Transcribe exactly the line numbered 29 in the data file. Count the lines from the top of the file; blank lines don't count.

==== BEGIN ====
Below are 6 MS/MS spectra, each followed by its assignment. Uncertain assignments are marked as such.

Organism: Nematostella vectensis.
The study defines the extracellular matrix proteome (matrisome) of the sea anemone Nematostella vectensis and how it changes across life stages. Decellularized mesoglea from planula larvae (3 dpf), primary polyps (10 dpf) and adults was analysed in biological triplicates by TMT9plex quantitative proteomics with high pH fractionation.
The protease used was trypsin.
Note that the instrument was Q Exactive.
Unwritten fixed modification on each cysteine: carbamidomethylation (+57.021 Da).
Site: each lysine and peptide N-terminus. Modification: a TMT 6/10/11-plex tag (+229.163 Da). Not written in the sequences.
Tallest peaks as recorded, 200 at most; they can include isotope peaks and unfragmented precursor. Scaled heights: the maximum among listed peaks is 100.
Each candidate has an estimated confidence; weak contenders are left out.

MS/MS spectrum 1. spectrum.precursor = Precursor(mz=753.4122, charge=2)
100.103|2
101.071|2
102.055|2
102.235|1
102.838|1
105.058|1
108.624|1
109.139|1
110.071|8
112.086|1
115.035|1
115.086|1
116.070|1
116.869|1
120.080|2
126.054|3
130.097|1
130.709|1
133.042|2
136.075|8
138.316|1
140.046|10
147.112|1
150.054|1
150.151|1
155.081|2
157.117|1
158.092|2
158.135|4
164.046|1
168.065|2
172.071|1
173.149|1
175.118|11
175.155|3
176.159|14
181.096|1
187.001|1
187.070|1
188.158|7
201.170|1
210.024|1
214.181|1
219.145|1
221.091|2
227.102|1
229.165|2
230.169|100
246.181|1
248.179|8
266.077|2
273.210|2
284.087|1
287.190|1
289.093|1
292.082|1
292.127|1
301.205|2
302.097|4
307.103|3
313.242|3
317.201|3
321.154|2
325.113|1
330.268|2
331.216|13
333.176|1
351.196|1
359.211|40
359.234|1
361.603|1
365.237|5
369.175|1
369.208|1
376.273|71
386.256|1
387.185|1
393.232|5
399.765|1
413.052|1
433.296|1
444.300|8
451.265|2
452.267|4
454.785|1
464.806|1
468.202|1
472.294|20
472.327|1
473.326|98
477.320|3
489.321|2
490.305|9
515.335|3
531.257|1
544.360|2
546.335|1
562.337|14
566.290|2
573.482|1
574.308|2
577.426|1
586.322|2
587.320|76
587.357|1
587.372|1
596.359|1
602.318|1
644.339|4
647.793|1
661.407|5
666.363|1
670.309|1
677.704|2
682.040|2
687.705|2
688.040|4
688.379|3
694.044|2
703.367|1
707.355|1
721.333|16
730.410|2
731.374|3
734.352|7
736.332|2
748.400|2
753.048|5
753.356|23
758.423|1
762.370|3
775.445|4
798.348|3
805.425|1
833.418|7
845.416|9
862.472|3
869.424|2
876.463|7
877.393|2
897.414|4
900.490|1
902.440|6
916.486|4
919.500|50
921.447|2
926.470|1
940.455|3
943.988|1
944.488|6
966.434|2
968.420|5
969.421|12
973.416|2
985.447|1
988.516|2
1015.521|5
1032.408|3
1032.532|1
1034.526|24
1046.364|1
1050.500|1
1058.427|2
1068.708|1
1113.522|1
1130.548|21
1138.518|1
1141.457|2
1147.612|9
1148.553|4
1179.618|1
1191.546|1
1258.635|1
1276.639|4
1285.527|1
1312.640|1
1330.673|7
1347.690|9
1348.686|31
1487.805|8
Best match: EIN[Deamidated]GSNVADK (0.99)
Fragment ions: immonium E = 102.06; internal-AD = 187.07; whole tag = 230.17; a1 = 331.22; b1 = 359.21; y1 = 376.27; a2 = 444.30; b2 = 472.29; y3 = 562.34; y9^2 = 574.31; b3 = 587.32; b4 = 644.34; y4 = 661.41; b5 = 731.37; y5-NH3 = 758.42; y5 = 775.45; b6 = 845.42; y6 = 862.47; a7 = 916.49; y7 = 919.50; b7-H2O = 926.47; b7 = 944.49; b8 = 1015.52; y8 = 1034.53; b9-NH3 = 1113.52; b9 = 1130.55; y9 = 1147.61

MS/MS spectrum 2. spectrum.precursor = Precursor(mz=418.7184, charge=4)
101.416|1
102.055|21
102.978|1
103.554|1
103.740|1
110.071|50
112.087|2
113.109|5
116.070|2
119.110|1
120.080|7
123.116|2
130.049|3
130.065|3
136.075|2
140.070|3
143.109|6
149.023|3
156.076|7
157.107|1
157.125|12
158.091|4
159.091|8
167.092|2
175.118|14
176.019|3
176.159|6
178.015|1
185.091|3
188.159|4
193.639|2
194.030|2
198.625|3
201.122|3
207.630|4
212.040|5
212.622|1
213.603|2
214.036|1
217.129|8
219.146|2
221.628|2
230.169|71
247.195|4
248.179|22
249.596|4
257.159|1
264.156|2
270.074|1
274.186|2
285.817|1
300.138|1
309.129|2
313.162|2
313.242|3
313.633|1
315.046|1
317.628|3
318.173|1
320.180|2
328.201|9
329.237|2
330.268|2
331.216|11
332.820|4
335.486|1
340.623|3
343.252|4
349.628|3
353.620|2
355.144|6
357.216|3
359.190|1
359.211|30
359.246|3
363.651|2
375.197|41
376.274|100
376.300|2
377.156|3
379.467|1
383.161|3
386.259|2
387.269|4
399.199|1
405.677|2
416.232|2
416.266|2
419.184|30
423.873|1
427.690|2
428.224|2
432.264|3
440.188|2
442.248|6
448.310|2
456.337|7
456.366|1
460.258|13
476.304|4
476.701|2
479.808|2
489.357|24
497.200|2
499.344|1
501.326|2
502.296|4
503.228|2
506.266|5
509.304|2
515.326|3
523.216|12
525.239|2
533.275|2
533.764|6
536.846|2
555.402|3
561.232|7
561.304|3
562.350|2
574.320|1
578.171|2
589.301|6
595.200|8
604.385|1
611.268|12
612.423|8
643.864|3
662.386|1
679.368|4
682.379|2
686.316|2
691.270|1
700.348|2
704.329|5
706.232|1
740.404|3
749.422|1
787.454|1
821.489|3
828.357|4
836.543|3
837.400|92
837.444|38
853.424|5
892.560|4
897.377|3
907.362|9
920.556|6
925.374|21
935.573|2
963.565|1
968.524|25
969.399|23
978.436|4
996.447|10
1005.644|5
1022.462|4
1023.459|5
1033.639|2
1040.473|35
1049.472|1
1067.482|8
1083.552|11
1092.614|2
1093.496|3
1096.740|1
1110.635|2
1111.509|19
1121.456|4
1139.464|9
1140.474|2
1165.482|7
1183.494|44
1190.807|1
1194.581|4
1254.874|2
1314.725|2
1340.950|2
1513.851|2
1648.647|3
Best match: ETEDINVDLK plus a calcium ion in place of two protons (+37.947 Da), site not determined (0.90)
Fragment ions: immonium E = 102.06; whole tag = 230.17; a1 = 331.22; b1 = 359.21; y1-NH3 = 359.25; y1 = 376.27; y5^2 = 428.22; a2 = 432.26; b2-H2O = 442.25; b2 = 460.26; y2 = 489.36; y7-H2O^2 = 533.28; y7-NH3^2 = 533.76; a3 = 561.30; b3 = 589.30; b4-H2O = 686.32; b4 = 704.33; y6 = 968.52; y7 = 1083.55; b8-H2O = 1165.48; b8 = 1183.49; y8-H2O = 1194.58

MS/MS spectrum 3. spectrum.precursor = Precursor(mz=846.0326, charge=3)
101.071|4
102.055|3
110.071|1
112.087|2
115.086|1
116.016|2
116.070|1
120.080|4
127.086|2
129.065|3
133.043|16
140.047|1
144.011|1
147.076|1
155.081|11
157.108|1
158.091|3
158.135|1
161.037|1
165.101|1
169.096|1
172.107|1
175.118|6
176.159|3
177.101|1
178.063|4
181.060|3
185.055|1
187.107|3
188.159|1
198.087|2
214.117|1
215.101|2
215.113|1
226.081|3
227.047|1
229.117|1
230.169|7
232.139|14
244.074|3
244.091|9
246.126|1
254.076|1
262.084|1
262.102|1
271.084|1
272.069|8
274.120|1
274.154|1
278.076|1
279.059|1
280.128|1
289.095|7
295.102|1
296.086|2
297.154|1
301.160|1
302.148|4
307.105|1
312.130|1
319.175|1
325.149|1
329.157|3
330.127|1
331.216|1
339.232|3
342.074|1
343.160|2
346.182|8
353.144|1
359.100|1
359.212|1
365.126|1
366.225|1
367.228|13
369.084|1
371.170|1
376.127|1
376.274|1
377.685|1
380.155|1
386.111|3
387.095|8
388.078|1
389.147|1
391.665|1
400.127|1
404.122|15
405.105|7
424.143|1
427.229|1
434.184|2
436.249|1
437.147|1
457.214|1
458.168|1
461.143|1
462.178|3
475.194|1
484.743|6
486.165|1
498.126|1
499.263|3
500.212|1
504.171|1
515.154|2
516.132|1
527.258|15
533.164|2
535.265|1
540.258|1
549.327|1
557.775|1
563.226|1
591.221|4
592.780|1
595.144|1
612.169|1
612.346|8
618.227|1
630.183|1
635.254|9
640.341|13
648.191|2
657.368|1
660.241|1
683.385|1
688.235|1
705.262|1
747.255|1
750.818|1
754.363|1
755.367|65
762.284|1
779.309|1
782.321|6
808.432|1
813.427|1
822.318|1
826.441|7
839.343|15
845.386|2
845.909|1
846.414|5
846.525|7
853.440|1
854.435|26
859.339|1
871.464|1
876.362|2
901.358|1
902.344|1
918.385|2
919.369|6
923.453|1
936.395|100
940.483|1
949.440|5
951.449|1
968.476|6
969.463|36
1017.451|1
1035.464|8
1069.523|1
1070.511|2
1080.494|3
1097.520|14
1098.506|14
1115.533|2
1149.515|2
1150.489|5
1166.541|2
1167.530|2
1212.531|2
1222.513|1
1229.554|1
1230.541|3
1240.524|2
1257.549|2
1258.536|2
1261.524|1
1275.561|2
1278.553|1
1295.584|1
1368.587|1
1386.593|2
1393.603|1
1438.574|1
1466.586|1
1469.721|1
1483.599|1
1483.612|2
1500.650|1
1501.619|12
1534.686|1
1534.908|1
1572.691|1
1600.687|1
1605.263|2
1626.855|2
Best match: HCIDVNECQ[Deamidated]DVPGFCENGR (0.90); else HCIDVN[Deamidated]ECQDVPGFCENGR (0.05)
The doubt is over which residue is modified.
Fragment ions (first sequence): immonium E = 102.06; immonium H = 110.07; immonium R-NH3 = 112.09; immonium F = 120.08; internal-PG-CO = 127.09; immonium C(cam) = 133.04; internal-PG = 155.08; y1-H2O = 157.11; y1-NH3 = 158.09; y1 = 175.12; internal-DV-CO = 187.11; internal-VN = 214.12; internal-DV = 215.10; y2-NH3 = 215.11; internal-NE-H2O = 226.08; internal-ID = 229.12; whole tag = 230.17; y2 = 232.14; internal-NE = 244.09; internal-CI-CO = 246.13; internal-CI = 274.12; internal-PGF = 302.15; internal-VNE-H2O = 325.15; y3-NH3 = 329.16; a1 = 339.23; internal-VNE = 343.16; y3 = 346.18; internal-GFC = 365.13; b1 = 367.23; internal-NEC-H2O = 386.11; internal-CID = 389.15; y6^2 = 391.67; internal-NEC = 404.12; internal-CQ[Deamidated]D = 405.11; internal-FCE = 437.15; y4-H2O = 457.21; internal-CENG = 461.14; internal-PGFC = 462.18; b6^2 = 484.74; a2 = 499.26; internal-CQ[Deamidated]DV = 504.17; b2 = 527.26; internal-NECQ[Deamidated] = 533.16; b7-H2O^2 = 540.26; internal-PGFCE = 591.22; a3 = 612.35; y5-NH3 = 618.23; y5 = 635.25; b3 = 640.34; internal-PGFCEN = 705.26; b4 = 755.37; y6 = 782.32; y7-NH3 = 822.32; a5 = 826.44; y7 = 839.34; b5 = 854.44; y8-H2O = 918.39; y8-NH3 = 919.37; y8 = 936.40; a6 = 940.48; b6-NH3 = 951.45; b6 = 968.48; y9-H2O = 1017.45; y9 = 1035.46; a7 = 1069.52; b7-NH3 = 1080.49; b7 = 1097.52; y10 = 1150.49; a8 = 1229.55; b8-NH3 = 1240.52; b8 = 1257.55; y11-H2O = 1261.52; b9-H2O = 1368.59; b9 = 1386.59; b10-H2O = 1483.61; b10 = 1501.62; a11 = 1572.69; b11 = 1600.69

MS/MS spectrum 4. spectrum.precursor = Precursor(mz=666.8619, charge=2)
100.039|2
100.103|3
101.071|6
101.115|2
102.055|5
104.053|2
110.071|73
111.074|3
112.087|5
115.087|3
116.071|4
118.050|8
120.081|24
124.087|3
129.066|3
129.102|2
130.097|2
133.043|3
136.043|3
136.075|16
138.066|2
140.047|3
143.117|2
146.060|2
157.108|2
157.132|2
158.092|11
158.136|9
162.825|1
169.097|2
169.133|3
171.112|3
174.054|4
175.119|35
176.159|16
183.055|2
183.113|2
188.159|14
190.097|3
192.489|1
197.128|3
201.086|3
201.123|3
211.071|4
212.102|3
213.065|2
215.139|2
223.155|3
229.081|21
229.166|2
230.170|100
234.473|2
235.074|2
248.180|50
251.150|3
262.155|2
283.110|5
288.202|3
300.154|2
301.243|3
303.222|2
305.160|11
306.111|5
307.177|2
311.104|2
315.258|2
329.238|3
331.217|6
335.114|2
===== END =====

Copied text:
133.042|2